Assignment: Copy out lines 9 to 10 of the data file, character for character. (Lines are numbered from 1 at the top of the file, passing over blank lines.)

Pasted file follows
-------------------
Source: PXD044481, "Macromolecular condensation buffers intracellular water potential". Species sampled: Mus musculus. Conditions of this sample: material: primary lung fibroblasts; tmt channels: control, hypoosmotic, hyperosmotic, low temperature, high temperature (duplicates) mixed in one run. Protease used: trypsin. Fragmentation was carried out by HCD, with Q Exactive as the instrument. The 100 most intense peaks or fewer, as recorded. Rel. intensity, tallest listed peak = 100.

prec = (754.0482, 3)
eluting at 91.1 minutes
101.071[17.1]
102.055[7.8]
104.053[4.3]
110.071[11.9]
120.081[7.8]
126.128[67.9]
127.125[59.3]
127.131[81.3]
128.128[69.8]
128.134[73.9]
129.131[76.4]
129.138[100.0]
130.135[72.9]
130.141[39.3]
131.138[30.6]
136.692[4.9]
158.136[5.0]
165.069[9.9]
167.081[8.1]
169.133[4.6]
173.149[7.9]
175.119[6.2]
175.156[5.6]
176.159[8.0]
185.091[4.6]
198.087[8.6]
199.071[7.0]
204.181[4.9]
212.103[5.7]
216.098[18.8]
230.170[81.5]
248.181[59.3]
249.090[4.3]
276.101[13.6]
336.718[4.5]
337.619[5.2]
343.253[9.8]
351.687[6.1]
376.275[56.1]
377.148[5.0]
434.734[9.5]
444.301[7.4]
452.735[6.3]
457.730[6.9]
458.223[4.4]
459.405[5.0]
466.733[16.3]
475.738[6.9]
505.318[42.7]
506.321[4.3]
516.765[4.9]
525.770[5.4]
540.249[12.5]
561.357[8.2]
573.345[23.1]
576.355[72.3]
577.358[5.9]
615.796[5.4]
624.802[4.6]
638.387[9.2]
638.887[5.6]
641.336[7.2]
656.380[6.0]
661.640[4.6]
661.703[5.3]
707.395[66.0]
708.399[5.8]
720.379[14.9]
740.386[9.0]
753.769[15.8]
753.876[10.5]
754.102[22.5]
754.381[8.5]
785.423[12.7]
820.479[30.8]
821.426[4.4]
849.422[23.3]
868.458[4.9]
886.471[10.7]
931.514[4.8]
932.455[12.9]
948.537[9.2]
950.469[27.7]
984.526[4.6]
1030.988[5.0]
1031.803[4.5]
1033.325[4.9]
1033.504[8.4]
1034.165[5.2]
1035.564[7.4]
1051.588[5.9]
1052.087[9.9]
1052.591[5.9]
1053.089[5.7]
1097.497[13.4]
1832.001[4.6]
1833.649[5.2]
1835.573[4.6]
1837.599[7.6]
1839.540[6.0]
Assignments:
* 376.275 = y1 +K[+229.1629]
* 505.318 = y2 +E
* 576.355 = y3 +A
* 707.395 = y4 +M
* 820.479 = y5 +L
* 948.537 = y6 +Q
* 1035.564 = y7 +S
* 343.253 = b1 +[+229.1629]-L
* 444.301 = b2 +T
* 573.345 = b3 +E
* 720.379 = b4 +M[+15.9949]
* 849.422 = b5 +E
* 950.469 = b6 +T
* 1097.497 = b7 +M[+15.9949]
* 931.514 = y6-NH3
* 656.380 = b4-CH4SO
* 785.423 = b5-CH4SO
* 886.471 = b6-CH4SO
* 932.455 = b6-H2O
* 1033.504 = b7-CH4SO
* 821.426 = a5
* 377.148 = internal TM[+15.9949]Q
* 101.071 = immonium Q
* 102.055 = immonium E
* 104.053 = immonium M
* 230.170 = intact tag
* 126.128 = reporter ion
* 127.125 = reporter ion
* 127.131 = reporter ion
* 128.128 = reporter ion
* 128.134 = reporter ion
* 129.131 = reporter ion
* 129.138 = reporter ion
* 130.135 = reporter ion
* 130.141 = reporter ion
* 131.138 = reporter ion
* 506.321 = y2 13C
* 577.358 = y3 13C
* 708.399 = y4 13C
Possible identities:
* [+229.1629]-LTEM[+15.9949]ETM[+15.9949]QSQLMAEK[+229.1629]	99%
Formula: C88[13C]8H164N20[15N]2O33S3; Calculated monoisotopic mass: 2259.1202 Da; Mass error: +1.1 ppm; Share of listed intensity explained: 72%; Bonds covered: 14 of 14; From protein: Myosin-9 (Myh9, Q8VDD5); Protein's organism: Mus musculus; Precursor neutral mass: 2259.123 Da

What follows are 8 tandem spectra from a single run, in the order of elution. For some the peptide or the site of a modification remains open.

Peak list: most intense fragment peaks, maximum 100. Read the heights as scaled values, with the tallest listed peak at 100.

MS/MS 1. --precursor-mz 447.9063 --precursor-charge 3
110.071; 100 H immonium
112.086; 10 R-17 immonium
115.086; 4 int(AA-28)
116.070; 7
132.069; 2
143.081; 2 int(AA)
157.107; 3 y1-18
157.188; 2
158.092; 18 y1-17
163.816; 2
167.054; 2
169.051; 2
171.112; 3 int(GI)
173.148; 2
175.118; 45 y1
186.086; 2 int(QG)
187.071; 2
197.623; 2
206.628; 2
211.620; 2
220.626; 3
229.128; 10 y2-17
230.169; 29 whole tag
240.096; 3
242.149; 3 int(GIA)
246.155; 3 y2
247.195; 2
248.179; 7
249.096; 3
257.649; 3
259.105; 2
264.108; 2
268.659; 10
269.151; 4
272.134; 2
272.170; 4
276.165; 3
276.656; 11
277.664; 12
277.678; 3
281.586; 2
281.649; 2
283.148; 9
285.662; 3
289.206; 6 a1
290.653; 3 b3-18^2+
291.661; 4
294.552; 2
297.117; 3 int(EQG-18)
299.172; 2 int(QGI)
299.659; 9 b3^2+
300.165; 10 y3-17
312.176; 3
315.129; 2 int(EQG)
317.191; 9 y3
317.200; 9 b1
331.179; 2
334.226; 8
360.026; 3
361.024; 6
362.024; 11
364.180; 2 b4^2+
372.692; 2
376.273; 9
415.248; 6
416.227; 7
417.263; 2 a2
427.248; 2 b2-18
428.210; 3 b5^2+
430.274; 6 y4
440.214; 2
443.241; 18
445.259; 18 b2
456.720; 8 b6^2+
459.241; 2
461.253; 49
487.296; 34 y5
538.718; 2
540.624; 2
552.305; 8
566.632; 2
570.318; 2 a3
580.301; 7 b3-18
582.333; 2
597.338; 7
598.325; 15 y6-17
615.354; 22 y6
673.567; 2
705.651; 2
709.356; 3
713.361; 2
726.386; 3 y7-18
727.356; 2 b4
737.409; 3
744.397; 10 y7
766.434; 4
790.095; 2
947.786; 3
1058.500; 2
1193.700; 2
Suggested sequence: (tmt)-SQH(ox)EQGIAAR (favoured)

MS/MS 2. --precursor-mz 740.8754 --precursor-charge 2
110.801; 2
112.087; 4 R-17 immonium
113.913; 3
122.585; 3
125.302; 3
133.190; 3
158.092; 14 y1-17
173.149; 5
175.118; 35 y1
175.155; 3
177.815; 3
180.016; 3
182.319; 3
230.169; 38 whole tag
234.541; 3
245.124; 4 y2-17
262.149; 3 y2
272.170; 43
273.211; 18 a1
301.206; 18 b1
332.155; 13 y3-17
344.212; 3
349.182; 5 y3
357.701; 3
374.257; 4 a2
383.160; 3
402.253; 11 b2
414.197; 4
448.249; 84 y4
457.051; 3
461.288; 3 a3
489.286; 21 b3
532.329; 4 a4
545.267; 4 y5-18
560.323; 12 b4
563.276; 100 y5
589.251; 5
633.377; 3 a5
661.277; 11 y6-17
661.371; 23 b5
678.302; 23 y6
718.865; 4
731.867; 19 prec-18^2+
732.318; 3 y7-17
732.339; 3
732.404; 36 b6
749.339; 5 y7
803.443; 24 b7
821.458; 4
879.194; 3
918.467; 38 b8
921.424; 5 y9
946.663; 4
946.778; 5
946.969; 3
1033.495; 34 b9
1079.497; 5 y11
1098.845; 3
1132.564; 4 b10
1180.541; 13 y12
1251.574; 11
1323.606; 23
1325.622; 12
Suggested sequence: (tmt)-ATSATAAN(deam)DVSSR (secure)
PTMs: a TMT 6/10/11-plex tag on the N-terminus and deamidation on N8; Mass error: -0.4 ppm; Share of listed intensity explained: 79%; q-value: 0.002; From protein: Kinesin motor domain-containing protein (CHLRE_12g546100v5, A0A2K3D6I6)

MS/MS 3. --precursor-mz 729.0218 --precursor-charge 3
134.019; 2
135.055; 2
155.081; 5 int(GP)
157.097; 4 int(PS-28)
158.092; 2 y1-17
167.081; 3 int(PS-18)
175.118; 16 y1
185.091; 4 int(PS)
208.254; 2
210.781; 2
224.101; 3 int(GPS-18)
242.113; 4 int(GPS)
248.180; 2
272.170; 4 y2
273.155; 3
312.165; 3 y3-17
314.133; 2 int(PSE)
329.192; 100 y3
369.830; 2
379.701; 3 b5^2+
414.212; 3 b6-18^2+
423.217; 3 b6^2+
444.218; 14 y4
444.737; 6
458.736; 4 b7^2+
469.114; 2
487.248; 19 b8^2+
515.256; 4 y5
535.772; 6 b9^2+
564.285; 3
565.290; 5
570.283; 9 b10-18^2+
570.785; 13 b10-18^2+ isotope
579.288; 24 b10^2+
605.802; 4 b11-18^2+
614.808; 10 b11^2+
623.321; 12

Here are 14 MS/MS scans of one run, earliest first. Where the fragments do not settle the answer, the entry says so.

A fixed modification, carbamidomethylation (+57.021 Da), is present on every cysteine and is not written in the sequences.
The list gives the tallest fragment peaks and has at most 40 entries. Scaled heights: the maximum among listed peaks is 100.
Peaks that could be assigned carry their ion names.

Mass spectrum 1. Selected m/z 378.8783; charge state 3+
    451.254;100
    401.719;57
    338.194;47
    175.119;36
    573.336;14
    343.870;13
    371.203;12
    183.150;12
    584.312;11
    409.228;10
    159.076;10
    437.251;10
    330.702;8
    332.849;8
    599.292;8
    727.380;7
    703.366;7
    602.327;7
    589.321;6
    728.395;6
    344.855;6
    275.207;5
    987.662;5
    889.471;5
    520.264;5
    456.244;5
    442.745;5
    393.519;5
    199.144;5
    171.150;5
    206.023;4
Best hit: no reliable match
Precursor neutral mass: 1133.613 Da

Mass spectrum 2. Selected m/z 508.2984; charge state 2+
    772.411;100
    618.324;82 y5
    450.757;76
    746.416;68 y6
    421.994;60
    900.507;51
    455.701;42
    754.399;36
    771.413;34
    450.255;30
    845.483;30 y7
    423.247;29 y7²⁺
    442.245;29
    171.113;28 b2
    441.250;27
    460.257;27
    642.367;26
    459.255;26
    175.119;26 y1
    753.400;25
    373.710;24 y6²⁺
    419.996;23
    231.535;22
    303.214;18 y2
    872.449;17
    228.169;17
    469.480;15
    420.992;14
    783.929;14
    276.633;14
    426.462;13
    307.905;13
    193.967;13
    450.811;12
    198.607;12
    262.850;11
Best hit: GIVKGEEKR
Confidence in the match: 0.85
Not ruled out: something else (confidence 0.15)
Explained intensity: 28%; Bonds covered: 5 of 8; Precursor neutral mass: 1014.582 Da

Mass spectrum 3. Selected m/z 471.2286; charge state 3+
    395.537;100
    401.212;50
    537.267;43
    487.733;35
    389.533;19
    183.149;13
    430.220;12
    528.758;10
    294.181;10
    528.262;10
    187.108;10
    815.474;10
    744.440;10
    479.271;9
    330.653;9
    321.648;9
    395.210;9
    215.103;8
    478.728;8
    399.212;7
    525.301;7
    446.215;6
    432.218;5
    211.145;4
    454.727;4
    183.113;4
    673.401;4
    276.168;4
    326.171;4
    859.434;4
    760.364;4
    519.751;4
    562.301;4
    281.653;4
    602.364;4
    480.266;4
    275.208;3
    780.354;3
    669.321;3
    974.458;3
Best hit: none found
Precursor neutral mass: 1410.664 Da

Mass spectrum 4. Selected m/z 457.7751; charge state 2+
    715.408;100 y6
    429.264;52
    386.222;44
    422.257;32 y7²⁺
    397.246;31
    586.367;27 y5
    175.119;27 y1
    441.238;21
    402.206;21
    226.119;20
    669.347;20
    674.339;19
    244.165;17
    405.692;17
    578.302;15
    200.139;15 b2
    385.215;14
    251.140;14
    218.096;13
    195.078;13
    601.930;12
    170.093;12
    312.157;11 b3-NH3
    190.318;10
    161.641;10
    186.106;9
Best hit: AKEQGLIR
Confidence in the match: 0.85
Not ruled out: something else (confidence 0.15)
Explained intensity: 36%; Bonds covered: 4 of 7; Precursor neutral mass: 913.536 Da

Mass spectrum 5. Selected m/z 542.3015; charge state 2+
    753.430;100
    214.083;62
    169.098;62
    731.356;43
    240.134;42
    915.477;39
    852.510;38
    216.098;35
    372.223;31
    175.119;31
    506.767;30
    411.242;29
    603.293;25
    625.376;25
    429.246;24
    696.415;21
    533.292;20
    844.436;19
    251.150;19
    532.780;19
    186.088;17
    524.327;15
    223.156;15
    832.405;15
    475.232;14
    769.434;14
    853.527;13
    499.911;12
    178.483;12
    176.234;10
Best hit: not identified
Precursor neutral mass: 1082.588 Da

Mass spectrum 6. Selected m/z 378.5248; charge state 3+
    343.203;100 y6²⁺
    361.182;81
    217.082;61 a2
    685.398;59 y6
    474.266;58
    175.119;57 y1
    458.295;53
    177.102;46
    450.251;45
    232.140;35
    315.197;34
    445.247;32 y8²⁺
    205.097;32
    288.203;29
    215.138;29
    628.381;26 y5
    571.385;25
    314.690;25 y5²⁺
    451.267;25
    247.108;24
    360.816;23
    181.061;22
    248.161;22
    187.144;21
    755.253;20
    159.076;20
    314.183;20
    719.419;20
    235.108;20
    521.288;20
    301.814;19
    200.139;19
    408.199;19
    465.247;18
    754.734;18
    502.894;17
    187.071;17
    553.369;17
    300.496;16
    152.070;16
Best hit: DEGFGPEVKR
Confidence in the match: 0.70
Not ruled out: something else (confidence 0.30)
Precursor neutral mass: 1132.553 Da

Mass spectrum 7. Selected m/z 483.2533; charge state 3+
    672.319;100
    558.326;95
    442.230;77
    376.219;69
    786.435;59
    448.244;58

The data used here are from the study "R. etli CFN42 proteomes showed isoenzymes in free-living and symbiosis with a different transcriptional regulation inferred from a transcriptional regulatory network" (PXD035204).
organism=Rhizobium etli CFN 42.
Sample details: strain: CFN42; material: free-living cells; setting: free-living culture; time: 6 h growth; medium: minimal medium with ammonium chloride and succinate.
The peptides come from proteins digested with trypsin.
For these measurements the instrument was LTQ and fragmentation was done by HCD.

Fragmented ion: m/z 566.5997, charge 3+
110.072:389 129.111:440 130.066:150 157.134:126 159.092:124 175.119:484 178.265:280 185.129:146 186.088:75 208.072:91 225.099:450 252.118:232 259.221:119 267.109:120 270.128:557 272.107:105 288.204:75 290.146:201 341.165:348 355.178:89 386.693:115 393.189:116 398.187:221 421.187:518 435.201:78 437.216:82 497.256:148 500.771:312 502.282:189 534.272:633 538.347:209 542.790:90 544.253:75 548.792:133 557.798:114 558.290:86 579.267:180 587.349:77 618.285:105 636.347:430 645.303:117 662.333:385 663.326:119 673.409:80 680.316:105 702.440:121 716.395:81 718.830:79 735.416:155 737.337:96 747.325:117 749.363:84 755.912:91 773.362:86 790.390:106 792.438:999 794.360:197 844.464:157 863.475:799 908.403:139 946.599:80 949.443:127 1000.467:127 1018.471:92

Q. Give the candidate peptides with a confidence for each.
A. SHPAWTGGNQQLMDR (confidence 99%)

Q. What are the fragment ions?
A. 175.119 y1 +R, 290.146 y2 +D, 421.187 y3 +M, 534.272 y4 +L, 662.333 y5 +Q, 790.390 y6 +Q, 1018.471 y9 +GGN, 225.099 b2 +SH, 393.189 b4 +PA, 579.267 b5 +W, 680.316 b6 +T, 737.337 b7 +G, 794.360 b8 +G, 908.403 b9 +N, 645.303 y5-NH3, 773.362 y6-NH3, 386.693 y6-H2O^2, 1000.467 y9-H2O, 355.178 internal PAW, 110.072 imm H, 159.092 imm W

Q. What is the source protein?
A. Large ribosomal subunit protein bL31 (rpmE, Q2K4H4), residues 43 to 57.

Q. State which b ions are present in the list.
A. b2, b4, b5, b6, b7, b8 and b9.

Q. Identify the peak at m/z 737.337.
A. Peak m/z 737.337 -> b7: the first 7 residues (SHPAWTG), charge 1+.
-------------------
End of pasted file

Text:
126.128[67.9]
127.125[59.3]